The families of Panahi and the Moradis had been abruptly called in for a visit with their imprisoned loved ones on September 7th, raising the specter of their imminent execution. That night, Nikbakht explains, he went to [Rajai Shahr Prison] where he stood guard from midnight to 6 a.m. alongside Loghman’s father, a number of other Moradi family members, and group of civil activists.

“The agents there first told us that [the prisoners] had been handed to Ministry of Intelligence authorities, and gave us no further information about their fate,” Ahmadiniaz related to HRANA. “We followed up on their indications by heading to the Alborz Intelligence Office, where we were told over an intercom that the Moradis were not there, and that we should go back to [Rajai Shahr]. Finally, a prison official emerged at around 4:30 a.m. to say that the prison isn’t the sentence executioner, and that they were unaware of the prisoners’ whereabouts as of their transfer to the Intelligence Ministry. With confidence, he told us that the execution had not taken place in that prison.”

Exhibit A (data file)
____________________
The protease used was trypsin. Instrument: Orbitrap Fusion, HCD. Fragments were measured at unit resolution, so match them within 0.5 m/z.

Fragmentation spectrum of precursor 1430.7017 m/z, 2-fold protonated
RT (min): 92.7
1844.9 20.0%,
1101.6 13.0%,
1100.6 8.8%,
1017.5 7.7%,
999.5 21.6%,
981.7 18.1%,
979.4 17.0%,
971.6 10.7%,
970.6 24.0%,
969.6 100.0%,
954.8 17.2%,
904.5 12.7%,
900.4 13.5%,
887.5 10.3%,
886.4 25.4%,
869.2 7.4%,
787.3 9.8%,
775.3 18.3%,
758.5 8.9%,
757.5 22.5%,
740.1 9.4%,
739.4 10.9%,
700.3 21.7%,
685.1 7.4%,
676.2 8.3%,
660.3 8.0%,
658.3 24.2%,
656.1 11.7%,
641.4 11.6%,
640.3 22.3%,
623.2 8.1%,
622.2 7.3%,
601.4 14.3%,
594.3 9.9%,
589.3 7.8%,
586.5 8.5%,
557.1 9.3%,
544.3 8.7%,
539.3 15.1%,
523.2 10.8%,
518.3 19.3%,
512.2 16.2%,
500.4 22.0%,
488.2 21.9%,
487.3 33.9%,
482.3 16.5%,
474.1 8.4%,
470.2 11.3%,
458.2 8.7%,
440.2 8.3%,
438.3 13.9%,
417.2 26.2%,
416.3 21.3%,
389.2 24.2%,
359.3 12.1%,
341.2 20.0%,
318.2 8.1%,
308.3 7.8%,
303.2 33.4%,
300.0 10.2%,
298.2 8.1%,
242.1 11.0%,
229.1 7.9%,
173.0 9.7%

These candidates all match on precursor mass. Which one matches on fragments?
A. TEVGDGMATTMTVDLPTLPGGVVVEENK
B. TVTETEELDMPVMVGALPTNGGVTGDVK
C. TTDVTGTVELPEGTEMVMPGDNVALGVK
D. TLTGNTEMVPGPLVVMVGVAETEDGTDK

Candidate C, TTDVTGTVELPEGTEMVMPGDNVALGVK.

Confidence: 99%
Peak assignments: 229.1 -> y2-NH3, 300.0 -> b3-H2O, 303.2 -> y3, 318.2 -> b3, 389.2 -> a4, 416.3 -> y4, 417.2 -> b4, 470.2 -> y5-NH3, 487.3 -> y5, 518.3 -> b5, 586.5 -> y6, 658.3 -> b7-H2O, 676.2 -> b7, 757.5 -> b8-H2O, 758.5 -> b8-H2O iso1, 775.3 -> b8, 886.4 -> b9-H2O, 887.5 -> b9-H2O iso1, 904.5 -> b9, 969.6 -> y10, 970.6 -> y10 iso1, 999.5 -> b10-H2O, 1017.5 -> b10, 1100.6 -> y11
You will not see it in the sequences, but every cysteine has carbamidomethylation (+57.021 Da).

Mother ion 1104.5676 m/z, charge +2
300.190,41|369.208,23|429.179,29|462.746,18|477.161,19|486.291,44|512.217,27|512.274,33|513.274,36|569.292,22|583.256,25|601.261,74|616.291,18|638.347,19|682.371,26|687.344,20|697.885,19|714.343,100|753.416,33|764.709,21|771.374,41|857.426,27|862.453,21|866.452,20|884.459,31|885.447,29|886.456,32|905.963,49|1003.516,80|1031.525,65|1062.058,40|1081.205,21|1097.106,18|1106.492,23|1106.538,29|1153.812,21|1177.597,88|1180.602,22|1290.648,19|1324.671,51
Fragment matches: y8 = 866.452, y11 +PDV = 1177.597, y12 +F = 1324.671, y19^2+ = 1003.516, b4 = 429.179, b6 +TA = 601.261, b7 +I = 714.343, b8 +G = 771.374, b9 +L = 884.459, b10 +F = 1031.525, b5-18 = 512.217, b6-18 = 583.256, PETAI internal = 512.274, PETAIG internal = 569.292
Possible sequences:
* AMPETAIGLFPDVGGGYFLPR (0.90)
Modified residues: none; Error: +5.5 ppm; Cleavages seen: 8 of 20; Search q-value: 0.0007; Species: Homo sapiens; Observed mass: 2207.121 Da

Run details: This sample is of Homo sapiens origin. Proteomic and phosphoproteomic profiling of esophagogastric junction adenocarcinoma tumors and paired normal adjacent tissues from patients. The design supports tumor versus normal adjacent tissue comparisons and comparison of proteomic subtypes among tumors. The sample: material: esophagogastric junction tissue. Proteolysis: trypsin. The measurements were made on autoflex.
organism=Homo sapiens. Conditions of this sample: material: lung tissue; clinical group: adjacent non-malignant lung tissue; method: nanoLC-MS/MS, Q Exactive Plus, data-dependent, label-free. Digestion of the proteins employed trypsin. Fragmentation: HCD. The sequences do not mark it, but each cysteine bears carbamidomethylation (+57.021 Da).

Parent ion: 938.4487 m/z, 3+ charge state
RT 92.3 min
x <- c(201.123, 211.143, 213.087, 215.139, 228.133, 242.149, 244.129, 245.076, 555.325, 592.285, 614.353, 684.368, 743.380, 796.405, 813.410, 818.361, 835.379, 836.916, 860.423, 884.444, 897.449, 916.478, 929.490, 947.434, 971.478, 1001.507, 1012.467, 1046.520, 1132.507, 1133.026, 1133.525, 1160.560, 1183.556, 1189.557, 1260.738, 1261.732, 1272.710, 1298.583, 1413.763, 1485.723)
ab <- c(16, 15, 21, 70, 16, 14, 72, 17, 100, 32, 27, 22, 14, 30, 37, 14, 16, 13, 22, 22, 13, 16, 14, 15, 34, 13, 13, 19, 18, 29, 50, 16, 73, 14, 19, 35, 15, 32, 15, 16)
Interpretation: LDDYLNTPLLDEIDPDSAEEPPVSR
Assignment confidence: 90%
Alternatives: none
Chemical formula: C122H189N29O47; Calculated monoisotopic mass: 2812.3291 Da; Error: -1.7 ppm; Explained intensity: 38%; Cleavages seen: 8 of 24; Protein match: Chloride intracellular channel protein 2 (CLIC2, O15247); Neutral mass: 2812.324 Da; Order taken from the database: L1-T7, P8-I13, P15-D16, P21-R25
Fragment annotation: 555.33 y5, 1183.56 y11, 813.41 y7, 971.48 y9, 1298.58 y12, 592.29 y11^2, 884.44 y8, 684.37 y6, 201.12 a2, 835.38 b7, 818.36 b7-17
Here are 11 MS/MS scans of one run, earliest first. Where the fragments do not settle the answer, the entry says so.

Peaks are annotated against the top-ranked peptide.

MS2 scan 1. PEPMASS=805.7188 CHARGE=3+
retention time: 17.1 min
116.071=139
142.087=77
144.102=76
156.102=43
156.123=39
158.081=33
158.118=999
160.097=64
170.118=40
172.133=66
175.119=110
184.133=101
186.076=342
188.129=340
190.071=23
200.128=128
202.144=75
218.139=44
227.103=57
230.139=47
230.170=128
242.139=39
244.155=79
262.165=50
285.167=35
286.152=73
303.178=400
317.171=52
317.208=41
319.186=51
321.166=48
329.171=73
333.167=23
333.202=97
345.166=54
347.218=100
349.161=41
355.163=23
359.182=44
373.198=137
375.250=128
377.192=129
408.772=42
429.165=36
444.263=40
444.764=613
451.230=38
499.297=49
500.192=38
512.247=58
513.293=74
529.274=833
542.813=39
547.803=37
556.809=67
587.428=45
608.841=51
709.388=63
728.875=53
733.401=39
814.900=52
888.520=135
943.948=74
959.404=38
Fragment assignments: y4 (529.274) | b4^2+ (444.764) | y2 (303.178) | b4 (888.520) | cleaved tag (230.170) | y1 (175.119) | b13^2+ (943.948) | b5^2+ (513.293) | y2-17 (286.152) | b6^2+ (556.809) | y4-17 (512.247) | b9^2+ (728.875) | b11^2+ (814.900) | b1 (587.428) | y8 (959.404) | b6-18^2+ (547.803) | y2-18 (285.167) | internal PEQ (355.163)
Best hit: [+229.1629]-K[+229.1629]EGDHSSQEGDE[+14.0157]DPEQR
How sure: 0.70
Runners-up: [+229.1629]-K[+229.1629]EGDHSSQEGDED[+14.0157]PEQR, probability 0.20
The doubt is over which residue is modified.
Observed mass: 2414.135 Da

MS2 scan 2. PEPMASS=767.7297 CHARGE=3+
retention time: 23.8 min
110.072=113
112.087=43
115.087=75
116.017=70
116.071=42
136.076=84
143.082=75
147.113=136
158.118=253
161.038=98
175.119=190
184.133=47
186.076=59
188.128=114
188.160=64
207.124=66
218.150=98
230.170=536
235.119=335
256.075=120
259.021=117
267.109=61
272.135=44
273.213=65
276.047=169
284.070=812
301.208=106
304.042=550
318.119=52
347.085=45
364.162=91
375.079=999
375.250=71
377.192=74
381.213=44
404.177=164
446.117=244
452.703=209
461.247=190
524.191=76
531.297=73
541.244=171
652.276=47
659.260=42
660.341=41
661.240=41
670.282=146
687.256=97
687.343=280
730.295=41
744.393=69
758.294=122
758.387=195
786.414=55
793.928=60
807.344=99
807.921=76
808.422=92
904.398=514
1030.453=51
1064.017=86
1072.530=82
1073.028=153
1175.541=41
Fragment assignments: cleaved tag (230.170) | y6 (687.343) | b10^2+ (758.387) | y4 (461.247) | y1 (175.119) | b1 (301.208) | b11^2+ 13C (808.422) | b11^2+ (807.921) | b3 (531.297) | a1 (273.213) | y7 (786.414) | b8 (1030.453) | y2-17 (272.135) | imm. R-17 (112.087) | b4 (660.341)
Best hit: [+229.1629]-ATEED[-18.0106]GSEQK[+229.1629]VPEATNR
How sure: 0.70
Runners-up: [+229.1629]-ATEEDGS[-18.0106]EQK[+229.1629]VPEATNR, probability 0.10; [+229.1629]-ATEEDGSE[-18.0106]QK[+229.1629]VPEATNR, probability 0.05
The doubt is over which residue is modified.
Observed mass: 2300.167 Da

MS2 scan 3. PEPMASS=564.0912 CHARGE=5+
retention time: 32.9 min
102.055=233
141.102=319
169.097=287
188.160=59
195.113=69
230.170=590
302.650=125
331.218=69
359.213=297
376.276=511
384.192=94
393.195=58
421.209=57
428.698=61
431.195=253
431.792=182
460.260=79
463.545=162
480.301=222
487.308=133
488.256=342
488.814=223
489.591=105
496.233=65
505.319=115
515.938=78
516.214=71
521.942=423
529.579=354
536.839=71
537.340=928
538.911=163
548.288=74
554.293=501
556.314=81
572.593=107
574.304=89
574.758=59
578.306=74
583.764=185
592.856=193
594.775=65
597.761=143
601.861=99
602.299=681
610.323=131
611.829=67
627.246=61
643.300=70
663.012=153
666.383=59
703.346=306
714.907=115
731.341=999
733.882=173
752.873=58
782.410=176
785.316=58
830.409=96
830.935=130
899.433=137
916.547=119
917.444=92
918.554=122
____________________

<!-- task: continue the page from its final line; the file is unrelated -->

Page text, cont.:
Nikbakht also bemoaned misinformation being disseminated about his clients’ ordeal. “A news agency announced today [Saturday, September 8th] at 2:51 p.m. that these executions were carried out in the presence of the lawyers. This claim, at least in case of [the Moradis], is fundamentally false. I am their lawyer[…] and neither their families nor I had any knowledge of how or where the execution took place.”

An excerpt of Nikbakht’s defense statement, translated into English by HRANA, is below.

My clients had two cases–one on a charge of Moharebeh (enmity against God), for which a death sentence was handed down and confirmed [by the Supreme Court]. Their lawyer in this case was from Marivan [of Kurdistan Province in western Iran]. The second case involved the assassination of three Salafis in Marivan, which was being investigated in Branch 4 of Tehran Criminal Court. I took over the case in March 2013. In the first day of trial on July 23rd, 2014, I raised objections to the claim that my clients were responsible for the three murders in question. Some of my objections were as follows: